Polymath: (from the Greek polymathis, “having learned much”) a person whose expertise spans more than one subject area. Polymaths are generally curious, enthusiastic, focus on one field before moving on to the next, and most importantly, they connect different fields to create things new.
Polymaths have always been with us. Recognized examples include Leonardo da Vinci (artist and helicopter designer), Benjamin Franklin (founding father, inventor, and all-around lady-killer), Paul Robeson (scholar, athlete, actor, and civil rights activist), and Maya Angelou (poet, journalist, dancer).
What about all the polymaths who aren’t recognized? Perhaps we call them “jack of all trades, master of none.” Sure, there are people who are not really polymaths because they don’t focus on one field at a time long enough to achieve anything. Maybe for them, the negative description is warranted, even though as a group they are probably really interesting people. They’re just not polymaths.
But it’s also true, in the early days of the Industrial Revolution, factory workers were needed who could spend an entire day, day after day, screwing one nut onto one bolt on an assembly line. This is the extreme “monomath,” someone who specializes in just one thing. During the Industrial Era, polymathy was discouraged, even repressed. I recently heard the term “Art Monk/Nun,” describing persons who only paint, have no other interests, and spend all their time in a studio. OK, but I see it as a snare intended to keep the old model alive long after its useful life is over.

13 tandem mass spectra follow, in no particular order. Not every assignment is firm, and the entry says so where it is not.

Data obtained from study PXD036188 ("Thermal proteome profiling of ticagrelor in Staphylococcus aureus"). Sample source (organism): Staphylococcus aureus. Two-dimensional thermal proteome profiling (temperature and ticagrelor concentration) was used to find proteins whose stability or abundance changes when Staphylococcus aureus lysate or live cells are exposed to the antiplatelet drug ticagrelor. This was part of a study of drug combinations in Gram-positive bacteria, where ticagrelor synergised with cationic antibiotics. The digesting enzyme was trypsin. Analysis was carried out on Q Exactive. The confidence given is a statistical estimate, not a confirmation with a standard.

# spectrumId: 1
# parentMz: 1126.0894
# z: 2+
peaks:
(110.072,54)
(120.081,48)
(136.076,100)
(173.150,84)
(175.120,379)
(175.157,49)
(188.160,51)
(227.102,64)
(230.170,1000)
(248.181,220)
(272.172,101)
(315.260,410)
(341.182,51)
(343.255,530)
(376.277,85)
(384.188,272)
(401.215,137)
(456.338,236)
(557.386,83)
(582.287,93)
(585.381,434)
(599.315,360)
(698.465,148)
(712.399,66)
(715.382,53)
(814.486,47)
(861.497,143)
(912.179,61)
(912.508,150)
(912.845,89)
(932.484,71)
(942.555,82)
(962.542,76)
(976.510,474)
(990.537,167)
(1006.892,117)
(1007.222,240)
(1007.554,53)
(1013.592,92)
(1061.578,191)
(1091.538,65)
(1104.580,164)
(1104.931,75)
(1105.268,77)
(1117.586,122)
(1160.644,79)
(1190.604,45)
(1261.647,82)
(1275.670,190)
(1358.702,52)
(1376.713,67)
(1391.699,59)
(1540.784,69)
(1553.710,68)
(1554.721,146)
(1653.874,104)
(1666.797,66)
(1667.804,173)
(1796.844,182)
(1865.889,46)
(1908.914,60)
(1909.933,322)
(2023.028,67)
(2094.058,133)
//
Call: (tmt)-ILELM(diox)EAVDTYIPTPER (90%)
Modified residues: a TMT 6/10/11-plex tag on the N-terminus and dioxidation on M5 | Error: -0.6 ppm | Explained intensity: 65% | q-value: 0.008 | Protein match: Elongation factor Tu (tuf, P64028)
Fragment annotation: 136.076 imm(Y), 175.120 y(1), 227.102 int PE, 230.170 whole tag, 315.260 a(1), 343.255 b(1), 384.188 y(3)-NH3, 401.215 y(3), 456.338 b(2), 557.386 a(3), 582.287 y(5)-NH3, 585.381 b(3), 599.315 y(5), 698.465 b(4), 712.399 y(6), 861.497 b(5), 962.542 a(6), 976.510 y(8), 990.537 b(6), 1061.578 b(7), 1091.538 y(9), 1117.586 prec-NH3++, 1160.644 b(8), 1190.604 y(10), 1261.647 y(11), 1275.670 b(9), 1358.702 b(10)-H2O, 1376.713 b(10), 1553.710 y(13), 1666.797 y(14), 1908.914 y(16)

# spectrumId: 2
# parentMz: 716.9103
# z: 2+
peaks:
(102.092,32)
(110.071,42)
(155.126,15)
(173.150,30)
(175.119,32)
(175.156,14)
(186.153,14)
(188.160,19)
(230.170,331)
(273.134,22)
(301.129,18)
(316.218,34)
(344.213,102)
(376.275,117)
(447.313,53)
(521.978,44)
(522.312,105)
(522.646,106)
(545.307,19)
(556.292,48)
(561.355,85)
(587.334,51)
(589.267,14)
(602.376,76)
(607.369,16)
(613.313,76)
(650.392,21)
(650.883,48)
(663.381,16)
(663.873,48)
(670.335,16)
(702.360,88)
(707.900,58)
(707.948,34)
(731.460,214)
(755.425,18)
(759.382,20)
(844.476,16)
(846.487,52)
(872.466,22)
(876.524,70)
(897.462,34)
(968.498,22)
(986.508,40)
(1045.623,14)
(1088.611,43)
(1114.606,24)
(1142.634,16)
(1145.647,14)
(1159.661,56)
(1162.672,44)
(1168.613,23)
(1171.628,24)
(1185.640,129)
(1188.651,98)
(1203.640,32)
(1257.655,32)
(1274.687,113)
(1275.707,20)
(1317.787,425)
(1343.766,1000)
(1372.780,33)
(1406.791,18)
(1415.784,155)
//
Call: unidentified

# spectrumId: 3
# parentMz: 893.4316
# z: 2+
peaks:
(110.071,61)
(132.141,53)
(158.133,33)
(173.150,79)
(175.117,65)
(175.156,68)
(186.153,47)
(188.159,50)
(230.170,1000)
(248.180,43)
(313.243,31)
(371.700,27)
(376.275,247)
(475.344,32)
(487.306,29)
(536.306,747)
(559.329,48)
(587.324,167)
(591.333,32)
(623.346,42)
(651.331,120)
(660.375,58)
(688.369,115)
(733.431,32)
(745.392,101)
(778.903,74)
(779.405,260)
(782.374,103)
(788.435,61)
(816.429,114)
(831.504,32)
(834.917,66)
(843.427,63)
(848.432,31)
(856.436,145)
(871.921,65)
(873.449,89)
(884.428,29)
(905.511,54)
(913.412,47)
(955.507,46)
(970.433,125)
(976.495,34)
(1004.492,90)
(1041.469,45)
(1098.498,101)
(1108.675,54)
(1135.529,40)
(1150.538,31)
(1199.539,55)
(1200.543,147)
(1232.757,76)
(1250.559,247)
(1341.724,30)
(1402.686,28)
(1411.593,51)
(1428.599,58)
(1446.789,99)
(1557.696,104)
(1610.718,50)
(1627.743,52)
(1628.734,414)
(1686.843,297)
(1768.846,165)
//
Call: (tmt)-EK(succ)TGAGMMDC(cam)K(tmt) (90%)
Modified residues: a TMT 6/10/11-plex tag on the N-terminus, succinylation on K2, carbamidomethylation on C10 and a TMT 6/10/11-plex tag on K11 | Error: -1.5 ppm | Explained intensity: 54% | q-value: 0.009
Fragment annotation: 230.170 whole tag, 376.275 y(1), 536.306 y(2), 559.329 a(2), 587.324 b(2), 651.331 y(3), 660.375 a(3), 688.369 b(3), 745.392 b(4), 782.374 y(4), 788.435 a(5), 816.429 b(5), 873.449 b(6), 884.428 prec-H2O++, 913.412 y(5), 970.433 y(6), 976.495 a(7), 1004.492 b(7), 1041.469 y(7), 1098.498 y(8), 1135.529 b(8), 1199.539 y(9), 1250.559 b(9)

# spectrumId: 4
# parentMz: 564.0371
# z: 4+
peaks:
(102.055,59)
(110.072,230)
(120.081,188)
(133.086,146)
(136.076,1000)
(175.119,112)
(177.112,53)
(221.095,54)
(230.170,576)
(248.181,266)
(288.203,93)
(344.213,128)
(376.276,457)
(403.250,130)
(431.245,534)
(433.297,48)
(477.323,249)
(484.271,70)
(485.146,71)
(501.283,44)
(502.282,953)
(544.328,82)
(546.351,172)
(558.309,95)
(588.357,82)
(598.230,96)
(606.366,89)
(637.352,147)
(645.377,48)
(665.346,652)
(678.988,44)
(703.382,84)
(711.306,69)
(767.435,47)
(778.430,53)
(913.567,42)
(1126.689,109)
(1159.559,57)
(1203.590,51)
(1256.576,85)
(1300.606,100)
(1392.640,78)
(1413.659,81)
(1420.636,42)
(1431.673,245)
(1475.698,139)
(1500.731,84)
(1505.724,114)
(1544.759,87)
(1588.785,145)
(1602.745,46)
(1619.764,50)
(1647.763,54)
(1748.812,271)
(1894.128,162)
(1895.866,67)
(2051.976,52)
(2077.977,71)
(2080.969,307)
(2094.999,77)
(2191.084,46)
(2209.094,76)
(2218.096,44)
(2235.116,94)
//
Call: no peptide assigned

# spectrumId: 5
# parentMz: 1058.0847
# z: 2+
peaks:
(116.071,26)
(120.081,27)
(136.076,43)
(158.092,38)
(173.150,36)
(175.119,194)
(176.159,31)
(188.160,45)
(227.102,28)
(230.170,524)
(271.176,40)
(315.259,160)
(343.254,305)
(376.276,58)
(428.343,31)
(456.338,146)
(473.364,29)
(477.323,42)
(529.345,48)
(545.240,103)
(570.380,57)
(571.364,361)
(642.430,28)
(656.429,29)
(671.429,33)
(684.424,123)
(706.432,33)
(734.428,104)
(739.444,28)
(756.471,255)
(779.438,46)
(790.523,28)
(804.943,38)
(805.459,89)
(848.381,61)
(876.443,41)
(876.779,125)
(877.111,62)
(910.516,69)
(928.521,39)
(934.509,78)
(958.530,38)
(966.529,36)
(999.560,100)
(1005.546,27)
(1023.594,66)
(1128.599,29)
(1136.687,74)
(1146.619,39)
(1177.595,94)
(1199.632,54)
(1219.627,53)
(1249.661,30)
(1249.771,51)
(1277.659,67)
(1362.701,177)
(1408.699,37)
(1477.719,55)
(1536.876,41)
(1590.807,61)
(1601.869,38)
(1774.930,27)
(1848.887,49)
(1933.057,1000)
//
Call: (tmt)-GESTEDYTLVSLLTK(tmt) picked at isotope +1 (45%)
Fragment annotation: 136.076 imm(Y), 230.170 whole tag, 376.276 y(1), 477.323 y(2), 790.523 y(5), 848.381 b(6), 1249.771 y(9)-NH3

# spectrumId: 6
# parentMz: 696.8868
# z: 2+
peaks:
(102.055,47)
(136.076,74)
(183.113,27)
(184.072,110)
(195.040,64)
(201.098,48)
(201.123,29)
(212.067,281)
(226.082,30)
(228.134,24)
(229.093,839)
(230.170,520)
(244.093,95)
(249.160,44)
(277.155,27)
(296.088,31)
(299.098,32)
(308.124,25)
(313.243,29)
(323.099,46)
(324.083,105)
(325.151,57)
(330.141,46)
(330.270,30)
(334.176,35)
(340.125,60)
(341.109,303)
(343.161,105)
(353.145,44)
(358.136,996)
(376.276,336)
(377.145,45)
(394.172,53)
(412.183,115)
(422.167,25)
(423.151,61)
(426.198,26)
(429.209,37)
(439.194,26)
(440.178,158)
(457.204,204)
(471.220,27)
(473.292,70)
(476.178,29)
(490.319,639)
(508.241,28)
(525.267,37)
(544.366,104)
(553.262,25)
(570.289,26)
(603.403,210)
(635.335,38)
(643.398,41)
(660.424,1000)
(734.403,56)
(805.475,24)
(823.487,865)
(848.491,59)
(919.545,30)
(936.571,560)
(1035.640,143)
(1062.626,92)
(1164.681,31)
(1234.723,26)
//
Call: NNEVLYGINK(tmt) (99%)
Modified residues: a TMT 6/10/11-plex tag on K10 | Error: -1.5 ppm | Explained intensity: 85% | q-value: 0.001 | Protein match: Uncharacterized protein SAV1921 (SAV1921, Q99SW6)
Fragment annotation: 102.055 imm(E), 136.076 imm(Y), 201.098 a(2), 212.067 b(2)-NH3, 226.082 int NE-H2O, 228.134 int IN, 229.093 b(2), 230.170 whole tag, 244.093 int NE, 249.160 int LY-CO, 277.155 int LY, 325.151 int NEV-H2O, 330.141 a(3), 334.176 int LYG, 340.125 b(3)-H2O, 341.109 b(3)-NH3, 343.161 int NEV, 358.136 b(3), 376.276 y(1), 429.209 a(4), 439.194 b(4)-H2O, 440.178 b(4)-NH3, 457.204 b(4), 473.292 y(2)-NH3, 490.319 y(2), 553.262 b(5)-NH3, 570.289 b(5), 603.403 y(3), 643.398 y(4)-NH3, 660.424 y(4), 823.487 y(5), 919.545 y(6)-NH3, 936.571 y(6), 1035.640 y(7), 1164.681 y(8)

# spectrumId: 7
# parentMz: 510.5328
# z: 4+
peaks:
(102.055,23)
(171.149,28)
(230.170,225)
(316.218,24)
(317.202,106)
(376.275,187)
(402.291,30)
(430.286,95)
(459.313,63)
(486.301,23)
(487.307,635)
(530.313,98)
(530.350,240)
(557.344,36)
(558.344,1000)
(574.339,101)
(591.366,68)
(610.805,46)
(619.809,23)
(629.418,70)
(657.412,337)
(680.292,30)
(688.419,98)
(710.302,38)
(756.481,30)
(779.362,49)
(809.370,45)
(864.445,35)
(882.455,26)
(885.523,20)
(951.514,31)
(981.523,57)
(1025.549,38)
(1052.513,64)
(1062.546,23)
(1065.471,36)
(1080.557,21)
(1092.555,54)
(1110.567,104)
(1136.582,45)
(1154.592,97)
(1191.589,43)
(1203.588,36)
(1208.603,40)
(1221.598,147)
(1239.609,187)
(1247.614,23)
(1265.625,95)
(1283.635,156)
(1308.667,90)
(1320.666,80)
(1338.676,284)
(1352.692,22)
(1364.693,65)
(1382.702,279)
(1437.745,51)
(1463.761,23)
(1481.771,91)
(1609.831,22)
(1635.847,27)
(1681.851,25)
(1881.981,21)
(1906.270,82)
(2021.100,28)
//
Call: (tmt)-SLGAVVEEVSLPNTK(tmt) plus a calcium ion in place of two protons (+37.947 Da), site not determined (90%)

How things have changed! Kyle Wiens, CEO of iFixit and founder of Dozuki, writing for the Harvard Business Review blog: “Polymathism is a largely untapped force in business practice, but it’s also the future of problem-solving.” For example: The fabrics and paints we have today that dramatically reduce drag were inspired by shark skin; a burr stuck in a dog’s fur inspired Velcro; the Morpho butterfly’s brilliant blue wings inspired a better television display. And what examples we have seen in the arts!
Today knowledge is exploding. Increasingly, innovation occurs at the intersection of different fields. Score one for the polymaths. Maybe even score two, or three!